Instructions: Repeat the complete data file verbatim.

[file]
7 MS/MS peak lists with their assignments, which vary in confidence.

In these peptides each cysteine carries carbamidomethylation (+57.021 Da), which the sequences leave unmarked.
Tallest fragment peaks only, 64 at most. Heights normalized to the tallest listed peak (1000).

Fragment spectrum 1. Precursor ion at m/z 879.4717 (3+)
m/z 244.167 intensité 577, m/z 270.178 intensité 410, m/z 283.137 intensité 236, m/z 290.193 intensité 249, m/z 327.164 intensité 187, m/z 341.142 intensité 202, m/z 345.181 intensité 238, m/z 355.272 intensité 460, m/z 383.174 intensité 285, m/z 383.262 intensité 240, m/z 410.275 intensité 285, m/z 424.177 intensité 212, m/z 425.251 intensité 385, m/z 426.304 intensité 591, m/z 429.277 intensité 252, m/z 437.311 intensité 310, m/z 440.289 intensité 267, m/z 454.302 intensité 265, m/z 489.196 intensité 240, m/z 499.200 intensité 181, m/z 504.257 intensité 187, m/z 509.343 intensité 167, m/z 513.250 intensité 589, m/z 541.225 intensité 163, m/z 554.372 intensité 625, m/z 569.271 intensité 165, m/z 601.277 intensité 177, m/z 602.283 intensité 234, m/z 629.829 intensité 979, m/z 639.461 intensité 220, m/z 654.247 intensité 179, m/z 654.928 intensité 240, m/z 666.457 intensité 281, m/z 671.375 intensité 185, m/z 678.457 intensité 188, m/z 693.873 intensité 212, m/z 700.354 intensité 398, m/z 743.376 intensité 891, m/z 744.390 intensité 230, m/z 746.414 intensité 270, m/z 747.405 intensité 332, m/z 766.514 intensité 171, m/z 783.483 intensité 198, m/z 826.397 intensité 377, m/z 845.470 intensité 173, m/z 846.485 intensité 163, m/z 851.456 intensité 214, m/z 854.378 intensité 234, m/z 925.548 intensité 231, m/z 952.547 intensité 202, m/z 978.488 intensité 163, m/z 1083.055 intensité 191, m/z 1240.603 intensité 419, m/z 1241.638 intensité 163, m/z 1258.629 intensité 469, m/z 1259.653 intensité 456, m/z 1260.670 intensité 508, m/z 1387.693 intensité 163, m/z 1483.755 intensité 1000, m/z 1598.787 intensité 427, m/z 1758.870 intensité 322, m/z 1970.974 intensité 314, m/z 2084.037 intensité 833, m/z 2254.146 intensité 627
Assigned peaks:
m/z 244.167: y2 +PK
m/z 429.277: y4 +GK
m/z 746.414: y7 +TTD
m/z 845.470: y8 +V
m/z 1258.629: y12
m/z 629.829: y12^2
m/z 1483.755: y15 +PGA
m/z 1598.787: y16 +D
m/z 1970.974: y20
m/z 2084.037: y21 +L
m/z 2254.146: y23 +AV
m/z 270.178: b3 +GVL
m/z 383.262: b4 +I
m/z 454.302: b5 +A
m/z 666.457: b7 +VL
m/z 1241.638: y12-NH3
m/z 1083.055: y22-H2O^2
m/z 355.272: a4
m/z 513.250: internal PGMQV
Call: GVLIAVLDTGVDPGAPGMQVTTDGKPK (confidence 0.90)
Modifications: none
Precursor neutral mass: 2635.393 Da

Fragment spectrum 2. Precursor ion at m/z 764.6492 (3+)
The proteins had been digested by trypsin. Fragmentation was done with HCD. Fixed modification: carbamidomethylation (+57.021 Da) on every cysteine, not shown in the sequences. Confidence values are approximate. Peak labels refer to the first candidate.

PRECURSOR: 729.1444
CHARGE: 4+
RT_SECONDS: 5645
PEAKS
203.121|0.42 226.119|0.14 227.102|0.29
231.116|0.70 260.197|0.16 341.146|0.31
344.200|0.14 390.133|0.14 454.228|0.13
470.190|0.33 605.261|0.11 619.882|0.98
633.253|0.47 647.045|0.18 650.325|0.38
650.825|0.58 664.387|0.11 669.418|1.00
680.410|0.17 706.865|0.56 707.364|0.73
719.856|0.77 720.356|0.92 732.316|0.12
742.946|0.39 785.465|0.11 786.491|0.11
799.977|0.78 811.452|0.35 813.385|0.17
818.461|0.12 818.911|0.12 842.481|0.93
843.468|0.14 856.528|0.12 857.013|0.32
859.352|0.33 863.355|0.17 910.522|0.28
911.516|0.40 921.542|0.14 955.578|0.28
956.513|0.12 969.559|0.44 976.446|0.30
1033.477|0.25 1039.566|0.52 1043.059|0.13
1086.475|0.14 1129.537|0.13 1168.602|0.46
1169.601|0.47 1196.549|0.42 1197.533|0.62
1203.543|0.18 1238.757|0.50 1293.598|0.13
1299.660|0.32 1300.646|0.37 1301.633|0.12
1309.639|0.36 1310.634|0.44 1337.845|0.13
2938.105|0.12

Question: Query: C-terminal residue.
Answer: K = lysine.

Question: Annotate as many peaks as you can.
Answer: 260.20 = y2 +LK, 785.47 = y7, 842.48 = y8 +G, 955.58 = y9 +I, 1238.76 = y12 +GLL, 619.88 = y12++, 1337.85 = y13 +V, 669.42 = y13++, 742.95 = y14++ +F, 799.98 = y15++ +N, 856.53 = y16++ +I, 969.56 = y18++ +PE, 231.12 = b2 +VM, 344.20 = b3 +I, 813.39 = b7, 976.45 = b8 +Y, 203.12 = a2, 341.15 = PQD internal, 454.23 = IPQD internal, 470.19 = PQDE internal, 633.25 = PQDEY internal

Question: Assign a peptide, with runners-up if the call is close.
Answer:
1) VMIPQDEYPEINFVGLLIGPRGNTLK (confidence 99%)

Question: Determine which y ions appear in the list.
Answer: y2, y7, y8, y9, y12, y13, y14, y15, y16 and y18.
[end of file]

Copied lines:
7 MS/MS peak lists with their assignments, which vary in confidence.

In these peptides each cysteine carries carbamidomethylation (+57.021 Da), which the sequences leave unmarked.
Tallest fragment peaks only, 64 at most. Heights normalized to the tallest listed peak (1000).

Fragment spectrum 1. Precursor ion at m/z 879.4717 (3+)
m/z 244.167 intensité 577, m/z 270.178 intensité 410, m/z 283.137 intensité 236, m/z 290.193 intensité 249, m/z 327.164 intensité 187, m/z 341.142 intensité 202, m/z 345.181 intensité 238, m/z 355.272 intensité 460, m/z 383.174 intensité 285, m/z 383.262 intensité 240, m/z 410.275 intensité 285, m/z 424.177 intensité 212, m/z 425.251 intensité 385, m/z 426.304 intensité 591, m/z 429.277 intensité 252, m/z 437.311 intensité 310, m/z 440.289 intensité 267, m/z 454.302 intensité 265, m/z 489.196 intensité 240, m/z 499.200 intensité 181, m/z 504.257 intensité 187, m/z 509.343 intensité 167, m/z 513.250 intensité 589, m/z 541.225 intensité 163, m/z 554.372 intensité 625, m/z 569.271 intensité 165, m/z 601.277 intensité 177, m/z 602.283 intensité 234, m/z 629.829 intensité 979, m/z 639.461 intensité 220, m/z 654.247 intensité 179, m/z 654.928 intensité 240, m/z 666.457 intensité 281, m/z 671.375 intensité 185, m/z 678.457 intensité 188, m/z 693.873 intensité 212, m/z 700.354 intensité 398, m/z 743.376 intensité 891, m/z 744.390 intensité 230, m/z 746.414 intensité 270, m/z 747.405 intensité 332, m/z 766.514 intensité 171, m/z 783.483 intensité 198, m/z 826.397 intensité 377, m/z 845.470 intensité 173, m/z 846.485 intensité 163, m/z 851.456 intensité 214, m/z 854.378 intensité 234, m/z 925.548 intensité 231, m/z 952.547 intensité 202, m/z 978.488 intensité 163, m/z 1083.055 intensité 191, m/z 1240.603 intensité 419, m/z 1241.638 intensité 163, m/z 1258.629 intensité 469, m/z 1259.653 intensité 456, m/z 1260.670 intensité 508, m/z 1387.693 intensité 163, m/z 1483.755 intensité 1000, m/z 1598.787 intensité 427, m/z 1758.870 intensité 322, m/z 1970.974 intensité 314, m/z 2084.037 intensité 833, m/z 2254.146 intensité 627
Assigned peaks:
m/z 244.167: y2 +PK
m/z 429.277: y4 +GK
m/z 746.414: y7 +TTD
m/z 845.470: y8 +V
m/z 1258.629: y12
m/z 629.829: y12^2
m/z 1483.755: y15 +PGA
m/z 1598.787: y16 +D
m/z 1970.974: y20
m/z 2084.037: y21 +L
m/z 2254.146: y23 +AV
m/z 270.178: b3 +GVL
m/z 383.262: b4 +I
m/z 454.302: b5 +A
m/z 666.457: b7 +VL
m/z 1241.638: y12-NH3
m/z 1083.055: y22-H2O^2
m/z 355.272: a4
m/z 513.250: internal PGMQV
Call: GVLIAVLDTGVDPGAPGMQVTTDGKPK (confidence 0.90)
Modifications: none
Precursor neutral mass: 2635.393 Da

Fragment spectrum 2. Precursor ion at m/z 764.6492 (3+)
The proteins had been digested by trypsin. Fragmentation was done with HCD. Fixed modification: carbamidomethylation (+57.021 Da) on every cysteine, not shown in the sequences. Confidence values are approximate. Peak labels refer to the first candidate.

PRECURSOR: 729.1444
CHARGE: 4+
RT_SECONDS: 5645
PEAKS
203.121|0.42 226.119|0.14 227.102|0.29
231.116|0.70 260.197|0.16 341.146|0.31
344.200|0.14 390.133|0.14 454.228|0.13
470.190|0.33 605.261|0.11 619.882|0.98
633.253|0.47 647.045|0.18 650.325|0.38
650.825|0.58 664.387|0.11 669.418|1.00
680.410|0.17 706.865|0.56 707.364|0.73
719.856|0.77 720.356|0.92 732.316|0.12
742.946|0.39 785.465|0.11 786.491|0.11
799.977|0.78 811.452|0.35 813.385|0.17
818.461|0.12 818.911|0.12 842.481|0.93
843.468|0.14 856.528|0.12 857.013|0.32
859.352|0.33 863.355|0.17 910.522|0.28
911.516|0.40 921.542|0.14 955.578|0.28
956.513|0.12 969.559|0.44 976.446|0.30
1033.477|0.25 1039.566|0.52 1043.059|0.13
1086.475|0.14 1129.537|0.13 1168.602|0.46
1169.601|0.47 1196.549|0.42 1197.533|0.62
1203.543|0.18 1238.757|0.50 1293.598|0.13
1299.660|0.32 1300.646|0.37 1301.633|0.12
1309.639|0.36 1310.634|0.44 1337.845|0.13
2938.105|0.12

Question: Query: C-terminal residue.
Answer: K = lysine.

Question: Annotate as many peaks as you can.
Answer: 260.20 = y2 +LK, 785.47 = y7, 842.48 = y8 +G, 955.58 = y9 +I, 1238.76 = y12 +GLL, 619.88 = y12++, 1337.85 = y13 +V, 669.42 = y13++, 742.95 = y14++ +F, 799.98 = y15++ +N, 856.53 = y16++ +I, 969.56 = y18++ +PE, 231.12 = b2 +VM, 344.20 = b3 +I, 813.39 = b7, 976.45 = b8 +Y, 203.12 = a2, 341.15 = PQD internal, 454.23 = IPQD internal, 470.19 = PQDE internal, 633.25 = PQDEY internal

Question: Assign a peptide, with runners-up if the call is close.
Answer:
1) VMIPQDEYPEINFVGLLIGPRGNTLK (confidence 99%)

Question: Determine which y ions appear in the list.
Answer: y2, y7, y8, y9, y12, y13, y14, y15, y16 and y18.